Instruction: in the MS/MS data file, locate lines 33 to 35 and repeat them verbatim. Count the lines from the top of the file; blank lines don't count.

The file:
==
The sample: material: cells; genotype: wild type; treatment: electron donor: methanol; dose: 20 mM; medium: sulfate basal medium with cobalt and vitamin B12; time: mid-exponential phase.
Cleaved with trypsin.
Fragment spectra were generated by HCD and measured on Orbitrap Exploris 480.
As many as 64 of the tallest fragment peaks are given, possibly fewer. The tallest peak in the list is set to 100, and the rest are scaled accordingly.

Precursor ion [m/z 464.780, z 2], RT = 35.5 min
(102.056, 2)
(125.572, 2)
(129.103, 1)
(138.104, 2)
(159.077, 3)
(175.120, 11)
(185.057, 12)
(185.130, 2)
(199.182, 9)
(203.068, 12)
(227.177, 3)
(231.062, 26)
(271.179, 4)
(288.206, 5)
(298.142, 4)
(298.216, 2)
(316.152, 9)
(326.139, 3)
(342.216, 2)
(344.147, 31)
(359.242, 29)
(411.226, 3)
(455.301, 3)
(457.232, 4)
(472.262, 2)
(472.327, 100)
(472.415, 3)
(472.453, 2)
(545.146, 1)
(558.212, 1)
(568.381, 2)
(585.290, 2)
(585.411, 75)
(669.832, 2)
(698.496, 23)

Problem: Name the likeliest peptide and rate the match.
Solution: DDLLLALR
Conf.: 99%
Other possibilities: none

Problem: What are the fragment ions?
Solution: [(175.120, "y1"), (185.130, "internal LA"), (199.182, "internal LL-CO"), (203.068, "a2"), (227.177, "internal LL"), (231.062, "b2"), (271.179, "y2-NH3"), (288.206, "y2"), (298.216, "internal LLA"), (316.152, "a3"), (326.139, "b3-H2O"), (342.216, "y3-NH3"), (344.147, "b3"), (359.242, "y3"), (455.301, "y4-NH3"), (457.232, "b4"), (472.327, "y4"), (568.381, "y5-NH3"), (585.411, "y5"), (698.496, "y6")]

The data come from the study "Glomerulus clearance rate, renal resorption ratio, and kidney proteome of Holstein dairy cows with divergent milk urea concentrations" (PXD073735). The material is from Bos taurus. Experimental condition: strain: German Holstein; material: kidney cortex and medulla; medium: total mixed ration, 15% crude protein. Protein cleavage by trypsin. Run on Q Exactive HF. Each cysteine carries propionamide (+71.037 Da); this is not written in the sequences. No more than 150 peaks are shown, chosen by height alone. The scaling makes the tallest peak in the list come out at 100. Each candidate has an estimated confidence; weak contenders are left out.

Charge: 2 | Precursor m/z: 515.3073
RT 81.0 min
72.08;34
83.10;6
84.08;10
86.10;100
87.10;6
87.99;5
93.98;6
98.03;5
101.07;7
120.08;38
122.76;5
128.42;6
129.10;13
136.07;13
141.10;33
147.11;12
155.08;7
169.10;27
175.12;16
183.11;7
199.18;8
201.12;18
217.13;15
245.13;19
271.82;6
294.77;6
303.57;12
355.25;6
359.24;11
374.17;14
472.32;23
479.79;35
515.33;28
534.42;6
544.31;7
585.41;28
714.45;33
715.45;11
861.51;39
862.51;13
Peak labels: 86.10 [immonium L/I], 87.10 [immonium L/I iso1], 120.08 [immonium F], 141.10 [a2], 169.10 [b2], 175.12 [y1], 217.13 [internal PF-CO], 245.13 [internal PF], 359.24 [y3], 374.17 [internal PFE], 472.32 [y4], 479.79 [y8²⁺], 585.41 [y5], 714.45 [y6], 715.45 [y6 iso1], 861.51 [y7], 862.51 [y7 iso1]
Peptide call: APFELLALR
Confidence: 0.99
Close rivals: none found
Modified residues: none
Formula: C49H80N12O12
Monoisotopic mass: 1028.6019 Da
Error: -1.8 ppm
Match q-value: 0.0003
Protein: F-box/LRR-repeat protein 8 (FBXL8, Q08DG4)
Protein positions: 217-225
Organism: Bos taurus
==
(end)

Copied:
(472.453, 2)
(545.146, 1)
(558.212, 1)